The Doofus Decade Ahead for Mutual Fund Investors

by David Ning · 7 comments

This is a guest post from Neal Frankle, CFP, who regularly contributes to this blog on investment subjects.

Eventually the market is going to turn around.  Your funds will start going up in value.  But my guess is, even then, you’ll find it hard to stay motivated about investing.

The world is going to call you a doofus.

I say this because regardless of how the market behaves, the ten-year track records of mutual funds are going to start looking very ugly very soon.  In fact, its going to take a long time before those ten-year track records start to recover.  As a result, you’re going to feel like an idiot for investing.

What’s happening is that the strong positive returns of the fourth quarter of 1998 are dropping off the rolling ten-year performance numbers.  To make matters worse, the terrifying losses of the fourth quarter of 2008 are starting to roll in to those averages.  And if that weren’t bad enough, the great returns realized during the bull market of 1999 are going to be replaced by the horrific numbers of 2000, 2001 and 2002.

Expect to start seeing negative 10 year averages for most of the funds you own. When you see those results, you may start to think that stocks don’t pay to own.  Worse, you’ll see that bonds have a better 10 year average so you might (heaven forbid) plow into bonds.  But if you think about it, interest rates have nowhere to go but up and that usually spells trouble for bond investors.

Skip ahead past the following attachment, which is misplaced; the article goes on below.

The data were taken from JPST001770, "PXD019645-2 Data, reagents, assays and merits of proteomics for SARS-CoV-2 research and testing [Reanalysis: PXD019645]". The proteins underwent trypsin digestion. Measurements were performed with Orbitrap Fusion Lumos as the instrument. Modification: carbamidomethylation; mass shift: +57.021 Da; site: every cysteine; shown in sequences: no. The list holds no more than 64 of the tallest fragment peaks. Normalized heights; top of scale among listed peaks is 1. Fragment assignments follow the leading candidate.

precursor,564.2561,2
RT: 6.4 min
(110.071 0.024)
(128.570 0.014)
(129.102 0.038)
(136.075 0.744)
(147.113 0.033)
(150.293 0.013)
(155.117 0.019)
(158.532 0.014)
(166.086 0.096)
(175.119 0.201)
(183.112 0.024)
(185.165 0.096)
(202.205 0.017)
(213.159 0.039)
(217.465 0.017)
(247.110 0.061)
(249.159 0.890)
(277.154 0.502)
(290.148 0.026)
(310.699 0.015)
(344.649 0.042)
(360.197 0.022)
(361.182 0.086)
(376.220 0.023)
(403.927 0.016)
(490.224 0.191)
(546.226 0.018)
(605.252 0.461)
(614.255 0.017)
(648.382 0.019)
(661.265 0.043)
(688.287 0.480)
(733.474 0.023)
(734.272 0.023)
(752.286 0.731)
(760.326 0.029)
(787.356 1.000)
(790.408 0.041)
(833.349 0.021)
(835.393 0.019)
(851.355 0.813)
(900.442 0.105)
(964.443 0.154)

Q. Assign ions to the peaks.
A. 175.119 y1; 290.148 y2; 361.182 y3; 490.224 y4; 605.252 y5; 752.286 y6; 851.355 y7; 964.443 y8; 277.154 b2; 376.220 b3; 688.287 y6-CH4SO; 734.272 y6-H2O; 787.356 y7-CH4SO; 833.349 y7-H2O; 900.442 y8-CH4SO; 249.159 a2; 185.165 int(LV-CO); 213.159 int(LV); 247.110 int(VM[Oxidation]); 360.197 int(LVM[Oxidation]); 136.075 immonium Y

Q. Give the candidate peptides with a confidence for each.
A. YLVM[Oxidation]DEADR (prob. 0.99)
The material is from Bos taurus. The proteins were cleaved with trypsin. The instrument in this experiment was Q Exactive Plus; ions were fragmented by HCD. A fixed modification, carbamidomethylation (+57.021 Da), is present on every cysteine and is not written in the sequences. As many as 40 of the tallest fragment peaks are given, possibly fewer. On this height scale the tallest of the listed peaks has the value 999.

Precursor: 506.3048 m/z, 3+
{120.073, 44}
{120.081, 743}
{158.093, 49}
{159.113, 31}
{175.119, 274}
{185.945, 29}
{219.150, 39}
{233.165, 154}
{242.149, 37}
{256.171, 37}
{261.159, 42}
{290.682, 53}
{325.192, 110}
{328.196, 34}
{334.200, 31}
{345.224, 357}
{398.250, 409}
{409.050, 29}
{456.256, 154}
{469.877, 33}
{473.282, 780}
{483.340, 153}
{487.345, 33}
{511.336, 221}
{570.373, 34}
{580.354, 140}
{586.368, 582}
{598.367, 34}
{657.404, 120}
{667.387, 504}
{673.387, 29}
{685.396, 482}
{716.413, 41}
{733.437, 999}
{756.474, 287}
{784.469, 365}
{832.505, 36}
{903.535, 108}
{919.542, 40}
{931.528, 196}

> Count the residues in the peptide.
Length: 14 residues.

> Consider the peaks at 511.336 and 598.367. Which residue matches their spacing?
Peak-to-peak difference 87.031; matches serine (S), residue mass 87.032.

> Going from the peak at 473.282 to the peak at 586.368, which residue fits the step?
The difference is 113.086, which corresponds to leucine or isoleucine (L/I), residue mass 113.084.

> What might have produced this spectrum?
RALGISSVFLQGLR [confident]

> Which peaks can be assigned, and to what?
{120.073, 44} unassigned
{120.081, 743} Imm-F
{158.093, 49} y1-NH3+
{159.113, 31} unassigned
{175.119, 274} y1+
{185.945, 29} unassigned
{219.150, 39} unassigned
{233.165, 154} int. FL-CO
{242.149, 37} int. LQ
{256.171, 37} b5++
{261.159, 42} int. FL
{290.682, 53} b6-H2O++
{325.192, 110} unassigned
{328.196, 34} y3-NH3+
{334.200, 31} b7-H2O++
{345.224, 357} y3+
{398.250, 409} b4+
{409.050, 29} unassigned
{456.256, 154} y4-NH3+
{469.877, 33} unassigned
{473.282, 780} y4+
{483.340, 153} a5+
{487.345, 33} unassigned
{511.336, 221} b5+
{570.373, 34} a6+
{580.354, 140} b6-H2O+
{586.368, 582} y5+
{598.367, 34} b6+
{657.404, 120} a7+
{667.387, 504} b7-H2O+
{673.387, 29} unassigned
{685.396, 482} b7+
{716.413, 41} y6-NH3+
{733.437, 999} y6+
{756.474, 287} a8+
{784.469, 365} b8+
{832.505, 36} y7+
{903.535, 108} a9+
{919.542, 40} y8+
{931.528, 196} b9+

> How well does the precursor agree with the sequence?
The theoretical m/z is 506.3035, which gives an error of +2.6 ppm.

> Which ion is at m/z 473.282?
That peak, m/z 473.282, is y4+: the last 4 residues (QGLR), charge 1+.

How do you protect yourself from falling into this trap?

  1. Understand statistics.    It is generally accepted that the stock market returns vary from -30% to + 50%, 95% of the time.  So 2008 wasn’t typical but it wasn’t unprecedented.  The market only returned one negative year from 1982 through 1999 so we got spoiled.  Over the longer view, the market has a negative year once every four years.  You have to expect some bad years.  I guess you figured that out by now.
  2. Understand that we have just experienced (or are experiencing) something in the stock market that happened only 3 times in the last 80 years.  To expect this kind of pain to continue forever is not realistic.  To say that the market will never recover flies in the face of observable history.
  3. Don’t be a doofus.    If you had a bad year, or even a few bad years, that little voice inside you is going to be screaming that you should be more conservative with your investments.  That’s the worst time to make that kind of change.
  4. Get your decision time frame in line with your investment time frame.   Let’s say you have 20 years to invest.  Make the best decision on how to invest for that 20 year time frame and stick to it.  That doesn’t mean you don’t re-allocate the portfolio.  What it means is that you shouldn’t make a decision about how much risk to take based on how you feel that morning if you have another 20 years to go till retirement.

You can’t change what’s already happened to your portfolio.  The only thing you have control over is what you do next.  Re-establish your time horizon and ignore the reports you’re going to see about how terrible the stock market is.  These are the most important steps you can take to make sure you don’t become an investment doofus in the years ahead.

Have you abandoned your investment strategy?  Why or why not?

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{ read the comments below or add one }

  • Neal Frankle says: